CSAIL Event Calendar: Previous Series
Graphics Group Seminar: Physics Based Simulation for Computer Graphics
Speaker: Ronald Fedkiw , Stanford University-Computer Science Department
Relevant URL: http://www.cs.stanford.edu/~fedkiw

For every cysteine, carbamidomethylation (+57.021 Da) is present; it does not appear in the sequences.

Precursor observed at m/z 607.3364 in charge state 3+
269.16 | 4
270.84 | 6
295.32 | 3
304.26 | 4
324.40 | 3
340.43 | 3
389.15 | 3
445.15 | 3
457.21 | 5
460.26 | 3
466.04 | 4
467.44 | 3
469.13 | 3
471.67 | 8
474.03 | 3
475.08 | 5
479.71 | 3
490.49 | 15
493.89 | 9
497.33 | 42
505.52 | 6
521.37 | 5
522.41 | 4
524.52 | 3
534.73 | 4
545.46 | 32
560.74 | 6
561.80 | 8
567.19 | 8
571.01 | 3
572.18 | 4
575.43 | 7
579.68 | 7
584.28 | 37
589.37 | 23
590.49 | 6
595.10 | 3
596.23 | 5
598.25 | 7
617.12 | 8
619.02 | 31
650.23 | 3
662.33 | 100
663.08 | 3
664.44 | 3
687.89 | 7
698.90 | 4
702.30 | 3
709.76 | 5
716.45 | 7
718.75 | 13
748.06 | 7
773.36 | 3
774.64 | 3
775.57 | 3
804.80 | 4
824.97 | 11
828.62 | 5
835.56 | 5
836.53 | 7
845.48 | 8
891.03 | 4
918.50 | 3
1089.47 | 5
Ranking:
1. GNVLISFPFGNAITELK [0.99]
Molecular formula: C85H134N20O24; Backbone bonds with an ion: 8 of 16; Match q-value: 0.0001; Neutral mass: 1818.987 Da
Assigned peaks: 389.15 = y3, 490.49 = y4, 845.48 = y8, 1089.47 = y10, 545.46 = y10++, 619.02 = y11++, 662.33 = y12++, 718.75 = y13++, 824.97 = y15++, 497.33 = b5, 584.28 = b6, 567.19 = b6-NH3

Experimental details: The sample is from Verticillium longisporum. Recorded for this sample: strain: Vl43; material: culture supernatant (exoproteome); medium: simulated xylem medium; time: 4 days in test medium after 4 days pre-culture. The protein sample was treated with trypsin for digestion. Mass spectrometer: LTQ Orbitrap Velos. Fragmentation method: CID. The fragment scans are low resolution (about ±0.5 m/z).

This talk will take a survey approach to physics based simulation for computer graphics. For each topic, we will discuss the basic simulation techniques emphasizing the key enabling technology that allows for high quality simulations. First, we will consider smoke simulation on both uniform and octree grids using vorticity confinement to provide for adequate rolling motions. A two-dimensional technique for simulating nuclear explosions will be discussed as well. Then we will discuss the use of level set methods for simulating water and other liquids, along with the ghost fluid method for simulating fire. Turning to the simulation of solids, we will first address mesh generation techniques for both volumetric tetrahedral meshes and for triangulated surfaces. Then rigid body simulation techniques will be discussed with an emphasis on methods for treating contact and collision between large numbers of nonconvex bodies. Next, we will consider the simulation of cloth and thin shells with an emphasis on newly proposed techniques for treating bending as well as full-proof collision techniques that stop all nonphysical interpenetrations of the thin triangulated surface. Finally, we turn to finite element simulations proposing a new technique that allows for robust simulation even under adverse conditions such as the full collapse or inversion of individual elements. Then a new discrete virtual node algorithm that provides the degrees of freedom necessary to topologically separate a mesh along arbitrary (possibly) branching curves will be presented in the context of fracture. Examples of finite element simulation include elasticity and plasticity for both shells and volumes with isotropic and anisotropic materials including both active and passive components. Time permitting, implications for simulating the human musculoskeletal system will be discussed.